Paul J. Crutzen, a Dutch scientist who received a Nobel Prize for work warning the world of the threat to the planet’s ozone layer from chemicals and who continued to advocate action against global warming, died in Mainz on January 28th. He was 87 years old.
The Max Planck Institute for Chemistry in Mainz announced the death in a hospital, but did not give the cause. Susanne Benner, a spokeswoman for the institute, said Dr. Crutzen had been treated for Parkinson’s.
Martin Stratmann, President of the Max Planck Society, said in a statement that Dr. Crutzen’s work led to the banning of ozone-depleting chemicals: “A hitherto unique example of how basic research that has been awarded the Nobel Prize can lead directly to global research. Political decision. “
The phrase “continues to teach us that our collective human activities are the most powerful geological force on earth today,” said Al Gore, the climate activist and former vice president, via email, “and his life’s work continues to inspire us to take responsibility like this force affects the ecological integrity of our planet. “
Dr. In 1995 Crutzen shared the Nobel Prize in Chemistry with F. Sherwood Rowland and Mario Molina. He found in 1970 that certain chemicals could break down ozone, a molecule that absorbs dangerous ultraviolet radiation from the sun high up in the stratosphere. Four years later, Dr. Rowland and Dr. Molina show that gases known as chlorofluorocarbons or CFCs break down in the upper atmosphere and can attack the ozone layer.
After years of skepticism and industry backlash, British scientists discovered a hole in the ozone layer in 1985, resulting in the landmark international treaty known as the 1987 Montreal Protocol and a ban on the manufacture of CFCs. (These chemicals were later shown to be a major contributor to global warming, and the ban kept climate change from getting any worse than it is today.)
The 1995 Nobel Prize said the three scientists “helped save us from a global environmental problem that could have catastrophic consequences.”
The New York Times wrote in 1995 that Dr. Crutzen “was known among his colleagues as a nonconformist who appears in an open shirt and sandals at conferences where everyone else is in formal attire.”
“Instead of making formal contributions to scientific meetings,” the Times article continued, “he fiddles with handwritten notes and then fascinates his audience.”
Paul Jozef Crutzen was born on December 3, 1933 in Amsterdam to Jozef and Anna (Gurk) Crutzen. His father was a waiter and his mother worked in a hospital kitchen.
In an autobiographical article on the Nobel website, Dr. Crutzen to the profound deprivation during the occupation by the Nazis and to the “Hongerwinter” or winter of famine in the years 1944-45. “Many died of starvation and disease,” he wrote, “including some of my schoolmates.”
His path to the chemistry of the atmosphere was indirect; In 1951, he first set out to graduate as a civil engineer in a three-year program at a technical school so he could save his parents the cost of college programs that could last four years or more. His father is often unemployed.
From 1954 to 1958, Dr. Crutzen not only in the military, but also in the Amsterdam bridge construction office. During this time, as he recalled, he also met “a sweet girl”, Terttu Soininen.
“A few years later I was able to convince her to marry me,” he wrote. “What a great choice I made!”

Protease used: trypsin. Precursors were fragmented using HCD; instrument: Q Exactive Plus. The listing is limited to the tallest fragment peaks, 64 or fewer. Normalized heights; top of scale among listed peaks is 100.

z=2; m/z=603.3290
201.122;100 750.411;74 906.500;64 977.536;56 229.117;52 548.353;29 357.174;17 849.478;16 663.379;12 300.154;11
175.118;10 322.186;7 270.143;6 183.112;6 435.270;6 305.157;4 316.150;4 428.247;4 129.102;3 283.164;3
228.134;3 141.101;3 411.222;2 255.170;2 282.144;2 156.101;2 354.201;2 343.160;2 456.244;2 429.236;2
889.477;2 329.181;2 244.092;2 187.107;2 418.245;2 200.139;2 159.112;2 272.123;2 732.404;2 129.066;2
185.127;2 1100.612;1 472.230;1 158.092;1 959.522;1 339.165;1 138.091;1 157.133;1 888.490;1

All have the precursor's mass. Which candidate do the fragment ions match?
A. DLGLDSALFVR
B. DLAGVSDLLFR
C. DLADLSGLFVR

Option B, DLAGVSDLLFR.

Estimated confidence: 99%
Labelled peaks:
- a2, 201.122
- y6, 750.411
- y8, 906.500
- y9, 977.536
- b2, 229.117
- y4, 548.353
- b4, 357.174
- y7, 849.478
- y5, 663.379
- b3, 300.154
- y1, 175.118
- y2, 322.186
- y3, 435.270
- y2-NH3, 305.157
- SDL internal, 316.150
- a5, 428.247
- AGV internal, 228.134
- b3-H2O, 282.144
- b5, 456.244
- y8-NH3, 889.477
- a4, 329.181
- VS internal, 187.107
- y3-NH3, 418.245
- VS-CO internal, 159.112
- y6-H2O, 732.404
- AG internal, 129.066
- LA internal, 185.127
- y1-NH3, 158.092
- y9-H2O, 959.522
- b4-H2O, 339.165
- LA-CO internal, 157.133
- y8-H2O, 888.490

His wife survived him, as did their two daughters Sylvia and Ilona Crutzen and three grandchildren.
In 1958, Dr. Crutzen advertised in a Swedish newspaper for a job as a computer programmer in the Meteorology Department at what is now Stockholm University. “Although I had not the slightest experience in this field,” he wrote, “I applied for the job and was very fortunate to be selected from among many candidates.”
At the Meteorology Institute, he began studying, which in 1963 led to a Master of Science, which combined mathematics, statistics and meteorology. This was followed by a Ph.D. 1968 in meteorology and 1973 PhD in philosophy, the most advanced degree in the Swedish system.
In choosing a particular research topic, he said, “I have chosen stratospheric ozone as a topic with no expectation whatsoever of what lies ahead of me.”
He later served as Research Director at the National Center for Atmospheric Research in Boulder, Colorado from 1977 to 1980 and at the Max Planck Institute from 1980 to 2000.
In a 2002 article in the journal Nature, Dr. Crutzen on the increasing threat from climate change. A “daunting task,” he said, “lies ahead for scientists and engineers to lead society to environmentally sound management during the Anthropocene.”
In this paper and elsewhere, he highlighted the prospect of geoengineering, an area that is looking for ways to combat climate change through measures such as the diffusion of sulfur in the atmosphere to cool the planet. The idea of geoengineering remains controversial, not only because of possible unexpected side effects, but also because of suspicions that the technologies could be used to postpone measures to reduce greenhouse gas emissions.
Later, in an interview for a virtual exhibition on the Anthropocene in 2014, Dr. Crutzen: “I share that fear,” adding that using the emissions control technology “would be completely wrong” and that he doubted that it would ever be used.
In the same interview, the journalist Christian Schwägerl asked: “Have you remained an optimist?”
Dr. Crutzen replied: “Did I say I am an optimist?”
Mr. Schwägerl then asked why he was feeling optimistic, and the answer was less succinct. There were “the beautiful things around us like art and literature,” said Dr. Crutzen. “There are so many beautiful things that humanity creates that I wonder when we will make the earth more beautiful again instead of exhausting everything.”